The first color field painter I’ll post about is Mark Rothko. Rothko did not begin as a color field painter but he his best known for the paintings he did in this style.
Rothko was born in Russia in 1903. He and his family moved to Oregon when he was 10 years old. They struggled for money. Rothko did well in school and earned a scholarship to Yale University. He thought he would become an engineer or an attorney—careers at which he would make some money. In 1923, his second year of college, Rothko left Yale.
He moved to New York City and became involved with some artists. He began taking classes at the New School of Design. Arshile Gorky, whom I wrote about earlier, was one of Rothko’s teachers.
Rothko’s early paintings were somewhat realistic. They showed some recognizable objects such as people, buildings, and landscapes. (For an example click here.)
In the 1940s Rothko became interested in using mythology in his paintings. He thought he could best paint emotion by showing known creatures from myths. These mythological paintings were similar in style to Surrealist paintings. (For example: The Syrian Bull.) It didn’t take long for Rothko to decide that mythology was outdated. He began to believe that too many artists had already used myths in their paintings. He was also convinced that painting myths wasn’t the best way to show emotion in his art.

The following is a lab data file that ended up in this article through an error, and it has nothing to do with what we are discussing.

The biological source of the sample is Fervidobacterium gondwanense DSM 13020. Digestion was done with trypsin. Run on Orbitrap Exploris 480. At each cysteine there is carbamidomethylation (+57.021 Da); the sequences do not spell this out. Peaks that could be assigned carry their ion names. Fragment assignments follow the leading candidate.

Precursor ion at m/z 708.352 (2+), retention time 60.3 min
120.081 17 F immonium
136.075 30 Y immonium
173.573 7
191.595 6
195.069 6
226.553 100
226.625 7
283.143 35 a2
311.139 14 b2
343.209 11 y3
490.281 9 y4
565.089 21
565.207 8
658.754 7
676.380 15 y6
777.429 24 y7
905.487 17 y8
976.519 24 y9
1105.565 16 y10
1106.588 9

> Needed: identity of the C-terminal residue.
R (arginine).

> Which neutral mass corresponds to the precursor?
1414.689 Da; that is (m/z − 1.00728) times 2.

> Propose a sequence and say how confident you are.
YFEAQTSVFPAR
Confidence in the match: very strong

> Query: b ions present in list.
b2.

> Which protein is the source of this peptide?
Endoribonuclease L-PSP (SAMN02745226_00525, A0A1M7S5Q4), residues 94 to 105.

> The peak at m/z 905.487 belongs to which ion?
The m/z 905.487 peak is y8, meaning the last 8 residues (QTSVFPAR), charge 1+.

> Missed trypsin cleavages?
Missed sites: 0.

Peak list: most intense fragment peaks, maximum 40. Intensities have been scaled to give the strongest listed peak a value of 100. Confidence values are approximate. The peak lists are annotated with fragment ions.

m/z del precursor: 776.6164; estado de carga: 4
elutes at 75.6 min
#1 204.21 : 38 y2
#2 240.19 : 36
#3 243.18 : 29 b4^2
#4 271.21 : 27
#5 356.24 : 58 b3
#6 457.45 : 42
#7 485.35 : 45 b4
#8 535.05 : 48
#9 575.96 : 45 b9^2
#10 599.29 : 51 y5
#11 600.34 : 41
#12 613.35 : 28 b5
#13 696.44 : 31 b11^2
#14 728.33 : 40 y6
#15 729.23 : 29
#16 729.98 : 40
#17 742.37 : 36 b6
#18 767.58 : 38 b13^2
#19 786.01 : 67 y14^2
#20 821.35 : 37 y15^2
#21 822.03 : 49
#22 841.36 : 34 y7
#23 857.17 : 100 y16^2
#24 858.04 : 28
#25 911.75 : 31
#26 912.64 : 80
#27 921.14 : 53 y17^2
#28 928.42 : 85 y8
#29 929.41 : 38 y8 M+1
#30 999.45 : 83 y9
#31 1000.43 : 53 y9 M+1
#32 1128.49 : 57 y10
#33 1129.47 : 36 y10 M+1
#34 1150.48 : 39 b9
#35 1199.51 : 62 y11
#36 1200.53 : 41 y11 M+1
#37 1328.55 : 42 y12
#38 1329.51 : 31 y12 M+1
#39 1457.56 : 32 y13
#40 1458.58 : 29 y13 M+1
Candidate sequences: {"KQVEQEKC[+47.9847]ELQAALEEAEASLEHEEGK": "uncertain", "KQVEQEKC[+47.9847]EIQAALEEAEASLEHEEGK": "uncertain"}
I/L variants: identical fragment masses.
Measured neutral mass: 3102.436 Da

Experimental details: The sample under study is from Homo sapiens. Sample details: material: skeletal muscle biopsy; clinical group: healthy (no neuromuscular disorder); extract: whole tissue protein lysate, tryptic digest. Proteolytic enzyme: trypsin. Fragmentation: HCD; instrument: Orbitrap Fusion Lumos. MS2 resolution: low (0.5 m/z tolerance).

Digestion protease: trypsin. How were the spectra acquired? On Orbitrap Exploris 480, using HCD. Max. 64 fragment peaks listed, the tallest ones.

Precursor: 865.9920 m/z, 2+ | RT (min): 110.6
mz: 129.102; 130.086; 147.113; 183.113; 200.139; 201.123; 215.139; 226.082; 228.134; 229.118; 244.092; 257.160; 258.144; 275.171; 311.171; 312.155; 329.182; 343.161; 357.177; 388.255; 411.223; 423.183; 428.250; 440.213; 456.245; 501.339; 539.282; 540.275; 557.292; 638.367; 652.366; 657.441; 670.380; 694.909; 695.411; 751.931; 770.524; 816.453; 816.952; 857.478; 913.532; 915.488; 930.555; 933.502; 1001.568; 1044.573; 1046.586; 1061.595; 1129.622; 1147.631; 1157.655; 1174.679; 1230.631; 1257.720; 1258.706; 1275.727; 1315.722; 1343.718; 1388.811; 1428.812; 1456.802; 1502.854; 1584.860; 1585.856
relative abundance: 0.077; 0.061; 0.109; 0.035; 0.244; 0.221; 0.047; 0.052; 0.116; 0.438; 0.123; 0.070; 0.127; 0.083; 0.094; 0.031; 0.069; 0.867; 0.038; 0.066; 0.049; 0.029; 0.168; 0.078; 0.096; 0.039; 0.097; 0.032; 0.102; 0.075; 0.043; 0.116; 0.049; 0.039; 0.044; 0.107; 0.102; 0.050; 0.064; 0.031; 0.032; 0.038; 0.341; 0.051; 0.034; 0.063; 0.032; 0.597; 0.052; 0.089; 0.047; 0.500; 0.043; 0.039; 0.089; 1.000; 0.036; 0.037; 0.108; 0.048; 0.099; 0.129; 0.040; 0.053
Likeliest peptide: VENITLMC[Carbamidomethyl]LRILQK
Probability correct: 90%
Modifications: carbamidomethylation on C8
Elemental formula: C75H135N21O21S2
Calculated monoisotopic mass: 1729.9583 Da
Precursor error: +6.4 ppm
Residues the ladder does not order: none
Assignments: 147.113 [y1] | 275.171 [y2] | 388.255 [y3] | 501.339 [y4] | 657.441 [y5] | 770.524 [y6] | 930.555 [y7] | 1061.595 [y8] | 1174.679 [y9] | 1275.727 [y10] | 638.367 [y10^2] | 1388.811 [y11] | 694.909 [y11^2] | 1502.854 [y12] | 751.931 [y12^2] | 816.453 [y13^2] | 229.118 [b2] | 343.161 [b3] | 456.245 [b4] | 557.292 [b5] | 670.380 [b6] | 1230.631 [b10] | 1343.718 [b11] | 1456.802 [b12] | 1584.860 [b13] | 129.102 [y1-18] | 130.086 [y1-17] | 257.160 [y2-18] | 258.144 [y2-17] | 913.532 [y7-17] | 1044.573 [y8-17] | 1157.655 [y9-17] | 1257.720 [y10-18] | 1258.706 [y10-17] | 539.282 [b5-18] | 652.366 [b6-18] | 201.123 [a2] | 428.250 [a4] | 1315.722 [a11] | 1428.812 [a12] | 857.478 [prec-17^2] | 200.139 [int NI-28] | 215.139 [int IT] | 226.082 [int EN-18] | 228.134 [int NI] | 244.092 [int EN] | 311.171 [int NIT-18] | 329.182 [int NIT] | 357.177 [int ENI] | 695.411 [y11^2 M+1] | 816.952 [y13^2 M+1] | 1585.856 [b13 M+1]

Mark Rothko’s art became more abstract at the end of the 1940s. He decided that simple shapes were the best for showing complicated feelings. The large, simple shapes allow you to feel instead of think when you look at Rothko’s paintings. (Examples: here, here.)
His later paintings, those from 1948 and later, show only two, three, or four rectangles lined up one of top of the other (vertically). He painted these color field paintings on huge canvases because he wanted the viewer to get lost in the painting. He didn’t want you to stand back from his paintings and look on. He wanted you, instead, to stand close and become a part of the artwork. He wanted you to feel the emotion he had painted. (For images click here, here.)
Beginning in the late 1950s, Rothko used much darker colors. He overlapped colors until the canvas was covered with deep reds, blues, blacks. He was painting sadder, angrier moods than before. (For images click here, here.)
Rothko died in 1970.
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